Lukas:
Well, awesome. It's interesting. Okay. Here's the question I really want to ask you. I'm just going to ask
Peter:
Go for it.
Lukas:
... this question. This might be dumb, but I guess the one thing that I really felt when I switched from R to Python is like, "Man, the graphing libraries are worse." I hope I don't offend anyone with that comment. I feel like NumPy has improved so much and SciPy seems to have so many libraries that anything that I would want is like not a super deep scientist. It used to feel like R had way more packages to cover my needs. It feels like Python's kind of catching up there, but it sort of feels to me like the graphing libraries are still frustrating. Is that because I'm misusing them or is there a library out there I should know about?
Peter:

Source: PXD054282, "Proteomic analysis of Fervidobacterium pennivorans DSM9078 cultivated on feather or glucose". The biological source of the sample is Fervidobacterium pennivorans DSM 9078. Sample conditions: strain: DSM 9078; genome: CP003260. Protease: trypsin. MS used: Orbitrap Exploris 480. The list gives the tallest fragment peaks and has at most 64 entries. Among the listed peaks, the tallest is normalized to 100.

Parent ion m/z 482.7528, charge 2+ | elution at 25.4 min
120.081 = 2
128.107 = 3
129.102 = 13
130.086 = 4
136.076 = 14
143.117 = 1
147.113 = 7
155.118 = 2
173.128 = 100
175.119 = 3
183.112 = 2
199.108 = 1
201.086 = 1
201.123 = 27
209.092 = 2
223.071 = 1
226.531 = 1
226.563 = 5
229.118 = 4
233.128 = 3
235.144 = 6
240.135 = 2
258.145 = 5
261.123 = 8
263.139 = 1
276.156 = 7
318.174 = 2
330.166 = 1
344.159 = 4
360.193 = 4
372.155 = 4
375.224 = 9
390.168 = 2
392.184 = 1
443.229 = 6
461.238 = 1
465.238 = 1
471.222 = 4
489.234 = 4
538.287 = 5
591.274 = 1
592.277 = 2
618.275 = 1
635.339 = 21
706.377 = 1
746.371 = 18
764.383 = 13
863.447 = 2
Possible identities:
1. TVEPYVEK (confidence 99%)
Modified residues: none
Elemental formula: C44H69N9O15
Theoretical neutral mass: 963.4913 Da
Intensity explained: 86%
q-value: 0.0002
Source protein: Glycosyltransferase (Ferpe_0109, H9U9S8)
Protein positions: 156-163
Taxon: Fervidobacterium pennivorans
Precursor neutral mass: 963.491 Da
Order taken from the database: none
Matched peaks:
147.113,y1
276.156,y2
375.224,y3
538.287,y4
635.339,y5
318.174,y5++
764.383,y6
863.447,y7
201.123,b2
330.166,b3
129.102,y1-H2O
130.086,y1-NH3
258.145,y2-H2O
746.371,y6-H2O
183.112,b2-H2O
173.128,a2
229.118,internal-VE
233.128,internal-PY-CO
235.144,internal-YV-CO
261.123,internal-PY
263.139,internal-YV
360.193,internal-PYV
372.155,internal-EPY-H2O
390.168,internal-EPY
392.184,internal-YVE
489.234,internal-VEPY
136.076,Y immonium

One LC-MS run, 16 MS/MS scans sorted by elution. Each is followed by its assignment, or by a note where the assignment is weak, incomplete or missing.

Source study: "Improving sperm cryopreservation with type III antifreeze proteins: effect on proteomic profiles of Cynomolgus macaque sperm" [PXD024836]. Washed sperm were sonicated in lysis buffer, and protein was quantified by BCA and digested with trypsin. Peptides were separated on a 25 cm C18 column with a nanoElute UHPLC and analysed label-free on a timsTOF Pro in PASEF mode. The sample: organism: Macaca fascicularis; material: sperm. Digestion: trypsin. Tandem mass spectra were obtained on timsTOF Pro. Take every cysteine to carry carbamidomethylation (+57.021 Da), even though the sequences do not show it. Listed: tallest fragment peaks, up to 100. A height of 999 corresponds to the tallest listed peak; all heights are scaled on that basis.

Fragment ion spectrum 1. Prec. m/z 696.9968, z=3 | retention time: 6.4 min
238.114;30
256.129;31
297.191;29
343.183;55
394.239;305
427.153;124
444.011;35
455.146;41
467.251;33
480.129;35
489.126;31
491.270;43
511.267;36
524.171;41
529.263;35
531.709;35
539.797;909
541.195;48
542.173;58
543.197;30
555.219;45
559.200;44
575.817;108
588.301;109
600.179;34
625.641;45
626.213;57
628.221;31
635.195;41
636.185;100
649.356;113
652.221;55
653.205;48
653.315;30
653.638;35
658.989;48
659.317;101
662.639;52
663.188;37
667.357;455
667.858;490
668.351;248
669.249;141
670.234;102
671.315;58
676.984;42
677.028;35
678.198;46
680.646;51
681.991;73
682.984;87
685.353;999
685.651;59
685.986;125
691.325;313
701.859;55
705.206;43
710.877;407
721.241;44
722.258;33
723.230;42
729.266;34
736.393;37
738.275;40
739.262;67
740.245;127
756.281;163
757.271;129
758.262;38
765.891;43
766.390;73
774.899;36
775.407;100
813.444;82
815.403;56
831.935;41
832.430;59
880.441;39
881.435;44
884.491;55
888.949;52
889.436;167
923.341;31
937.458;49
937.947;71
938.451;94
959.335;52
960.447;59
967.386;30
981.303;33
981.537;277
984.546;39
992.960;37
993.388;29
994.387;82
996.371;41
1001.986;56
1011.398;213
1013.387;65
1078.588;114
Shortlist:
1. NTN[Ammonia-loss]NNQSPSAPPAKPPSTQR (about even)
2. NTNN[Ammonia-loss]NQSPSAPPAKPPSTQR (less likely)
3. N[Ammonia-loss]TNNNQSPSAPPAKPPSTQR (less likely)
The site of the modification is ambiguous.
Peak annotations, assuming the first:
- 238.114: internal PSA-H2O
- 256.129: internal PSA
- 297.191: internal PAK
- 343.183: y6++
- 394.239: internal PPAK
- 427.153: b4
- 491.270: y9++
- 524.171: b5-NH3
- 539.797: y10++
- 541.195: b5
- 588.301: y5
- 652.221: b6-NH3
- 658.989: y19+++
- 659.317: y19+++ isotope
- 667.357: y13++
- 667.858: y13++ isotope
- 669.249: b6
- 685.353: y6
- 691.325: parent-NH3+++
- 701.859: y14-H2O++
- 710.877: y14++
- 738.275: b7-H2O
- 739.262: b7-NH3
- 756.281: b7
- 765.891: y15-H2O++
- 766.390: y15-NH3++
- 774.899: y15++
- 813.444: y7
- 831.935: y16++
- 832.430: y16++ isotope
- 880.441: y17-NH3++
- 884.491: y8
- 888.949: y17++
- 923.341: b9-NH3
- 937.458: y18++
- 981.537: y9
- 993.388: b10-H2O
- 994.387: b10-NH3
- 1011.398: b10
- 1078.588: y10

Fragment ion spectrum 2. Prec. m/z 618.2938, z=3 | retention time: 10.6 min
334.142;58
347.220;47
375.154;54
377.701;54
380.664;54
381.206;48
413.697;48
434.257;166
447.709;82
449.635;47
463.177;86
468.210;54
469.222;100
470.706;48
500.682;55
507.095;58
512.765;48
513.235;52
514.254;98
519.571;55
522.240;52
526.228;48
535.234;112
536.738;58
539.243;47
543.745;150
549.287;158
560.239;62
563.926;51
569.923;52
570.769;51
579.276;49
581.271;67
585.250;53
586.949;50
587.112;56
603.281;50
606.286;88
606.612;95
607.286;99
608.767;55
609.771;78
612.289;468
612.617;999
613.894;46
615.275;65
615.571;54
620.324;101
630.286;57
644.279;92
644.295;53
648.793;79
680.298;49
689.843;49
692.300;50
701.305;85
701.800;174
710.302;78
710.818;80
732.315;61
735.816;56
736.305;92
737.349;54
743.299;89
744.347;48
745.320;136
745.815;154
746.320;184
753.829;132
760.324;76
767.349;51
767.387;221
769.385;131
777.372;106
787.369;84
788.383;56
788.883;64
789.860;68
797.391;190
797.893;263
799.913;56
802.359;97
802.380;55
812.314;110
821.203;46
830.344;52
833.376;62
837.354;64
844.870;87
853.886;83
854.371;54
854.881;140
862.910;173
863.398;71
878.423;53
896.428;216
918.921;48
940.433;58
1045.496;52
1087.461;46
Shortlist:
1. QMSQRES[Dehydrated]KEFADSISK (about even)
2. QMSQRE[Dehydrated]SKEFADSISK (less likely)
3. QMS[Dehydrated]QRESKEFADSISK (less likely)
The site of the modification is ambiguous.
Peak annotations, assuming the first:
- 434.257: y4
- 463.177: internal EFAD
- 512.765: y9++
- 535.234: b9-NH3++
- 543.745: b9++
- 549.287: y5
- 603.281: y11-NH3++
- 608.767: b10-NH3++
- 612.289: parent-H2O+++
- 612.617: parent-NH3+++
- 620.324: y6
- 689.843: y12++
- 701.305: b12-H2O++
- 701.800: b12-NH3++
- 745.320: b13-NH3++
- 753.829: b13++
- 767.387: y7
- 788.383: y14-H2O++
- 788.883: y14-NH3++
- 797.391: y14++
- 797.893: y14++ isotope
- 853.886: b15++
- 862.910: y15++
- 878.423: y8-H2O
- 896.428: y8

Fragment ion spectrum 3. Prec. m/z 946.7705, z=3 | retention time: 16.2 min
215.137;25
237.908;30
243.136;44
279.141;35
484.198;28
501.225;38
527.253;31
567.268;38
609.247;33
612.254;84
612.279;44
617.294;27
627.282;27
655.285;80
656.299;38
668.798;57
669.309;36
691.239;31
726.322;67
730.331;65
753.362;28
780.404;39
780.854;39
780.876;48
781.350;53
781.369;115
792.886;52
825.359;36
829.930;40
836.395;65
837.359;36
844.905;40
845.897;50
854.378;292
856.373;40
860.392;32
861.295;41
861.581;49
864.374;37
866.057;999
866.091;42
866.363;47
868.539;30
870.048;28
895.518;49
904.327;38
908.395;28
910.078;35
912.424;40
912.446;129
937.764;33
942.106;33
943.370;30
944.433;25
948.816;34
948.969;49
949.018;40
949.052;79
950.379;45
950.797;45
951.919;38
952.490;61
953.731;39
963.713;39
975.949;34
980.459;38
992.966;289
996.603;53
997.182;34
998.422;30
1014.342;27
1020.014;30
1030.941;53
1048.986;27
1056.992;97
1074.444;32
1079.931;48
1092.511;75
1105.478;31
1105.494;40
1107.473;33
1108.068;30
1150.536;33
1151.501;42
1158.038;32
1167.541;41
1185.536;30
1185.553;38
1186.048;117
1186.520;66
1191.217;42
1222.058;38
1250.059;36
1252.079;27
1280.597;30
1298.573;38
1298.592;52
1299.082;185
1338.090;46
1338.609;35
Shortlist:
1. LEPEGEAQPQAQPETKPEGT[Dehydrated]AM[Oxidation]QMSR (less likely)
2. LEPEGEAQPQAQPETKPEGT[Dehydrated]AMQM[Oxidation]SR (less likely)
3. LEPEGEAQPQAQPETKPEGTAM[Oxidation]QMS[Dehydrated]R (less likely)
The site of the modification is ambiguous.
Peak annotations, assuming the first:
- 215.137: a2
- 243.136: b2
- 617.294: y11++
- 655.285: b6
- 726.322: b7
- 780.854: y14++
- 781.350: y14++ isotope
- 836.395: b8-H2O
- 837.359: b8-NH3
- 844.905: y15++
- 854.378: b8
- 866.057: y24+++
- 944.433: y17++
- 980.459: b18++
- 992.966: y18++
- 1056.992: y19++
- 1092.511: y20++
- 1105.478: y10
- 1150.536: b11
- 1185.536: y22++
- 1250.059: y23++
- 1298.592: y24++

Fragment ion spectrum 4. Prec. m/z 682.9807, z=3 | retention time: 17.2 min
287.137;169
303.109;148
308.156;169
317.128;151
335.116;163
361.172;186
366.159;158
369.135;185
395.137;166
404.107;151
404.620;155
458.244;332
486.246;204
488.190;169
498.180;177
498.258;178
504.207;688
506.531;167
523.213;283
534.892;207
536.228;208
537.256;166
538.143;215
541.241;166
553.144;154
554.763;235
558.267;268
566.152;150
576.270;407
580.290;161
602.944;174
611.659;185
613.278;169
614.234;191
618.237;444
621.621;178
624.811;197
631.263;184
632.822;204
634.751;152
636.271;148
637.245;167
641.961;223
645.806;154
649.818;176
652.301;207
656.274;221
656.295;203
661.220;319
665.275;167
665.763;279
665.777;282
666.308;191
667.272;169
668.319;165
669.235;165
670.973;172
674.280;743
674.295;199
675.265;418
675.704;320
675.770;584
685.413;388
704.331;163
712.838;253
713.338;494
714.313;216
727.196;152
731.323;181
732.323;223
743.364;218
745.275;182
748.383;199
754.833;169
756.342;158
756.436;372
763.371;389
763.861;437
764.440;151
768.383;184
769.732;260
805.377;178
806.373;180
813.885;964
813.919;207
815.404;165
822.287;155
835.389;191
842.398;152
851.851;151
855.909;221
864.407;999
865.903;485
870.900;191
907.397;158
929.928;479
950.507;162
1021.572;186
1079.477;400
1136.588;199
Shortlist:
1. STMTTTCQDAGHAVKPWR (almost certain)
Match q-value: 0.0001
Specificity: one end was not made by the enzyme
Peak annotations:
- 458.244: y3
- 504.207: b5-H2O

Yeah. No. The graphing libraries of Python are awesome. It's clearly the user's fault. I don't know what you're talking about. No. It's a common complaint. I think what happens in Python there is that if one were to take a sort of a more objective look at all these, he's the author of two or three different not the only author, but the originator, let's say, of two or three of the graphing libraries in Python. Now, there's several dozen. There have been. What we have here is a couple of different things going on. R what R does very well precisely because it was designed by a user community for that community. And also because of its sort of Lispy heritage, it is able to do some really neat tricks by preserving the transformation pipeline and coding expressions, things like that, that give you some really awesome superpowers when you're building like just give you a facet of these things. It just does the right thing obviously. Also, Hadley did great work with ggplot2. There's nothing not to say there wasn't hard work involved there, but then, if you want to go and do some additional... If you want to do plots outside of some of the things that ggplot is great for, then, it's a more impoverished landscape, let's say. If you want to do real-time spectrograms there in R, I don't know, man, or if you want to do really large scale active web graphics with all this crazy map data, I don't know. The Python world has always been more multi... It's just been there's a lot more mongols across a bigger plane. There's just many different flavors different things all over the place. Matplotlib was written by a guy in grad school trying to plot EEG plots. Then, he moved on to hedge fund, but then he was trying to copy what he knew which is Matlab. It does great for that actually. If you're an engineering Matlab user, Matplotlib works great. It just fits your brain, but most ML people were not Matlab people. Then, likewise, if you use tools like Seaborn, they get you some of the way there, but then they don't have the support from the language level to encapsulate some of the statistical transformations that would help inform something even better. It has to include some of those transformations within it. Facet's names, things like that. Then, you go around and you look at some of the interactive plotting systems whether it's Altair, whether it's like bouquet or any of these other things, Plotly, then, they all are solving for kinds of different parts of the problem. To do as much of a cover of the Python use cases is just bigger than any kind of project was able to do. I think there's more compact set of use cases in R. Therefore, it was possible to do a more a higher level of cover in a single project. Does that make sense?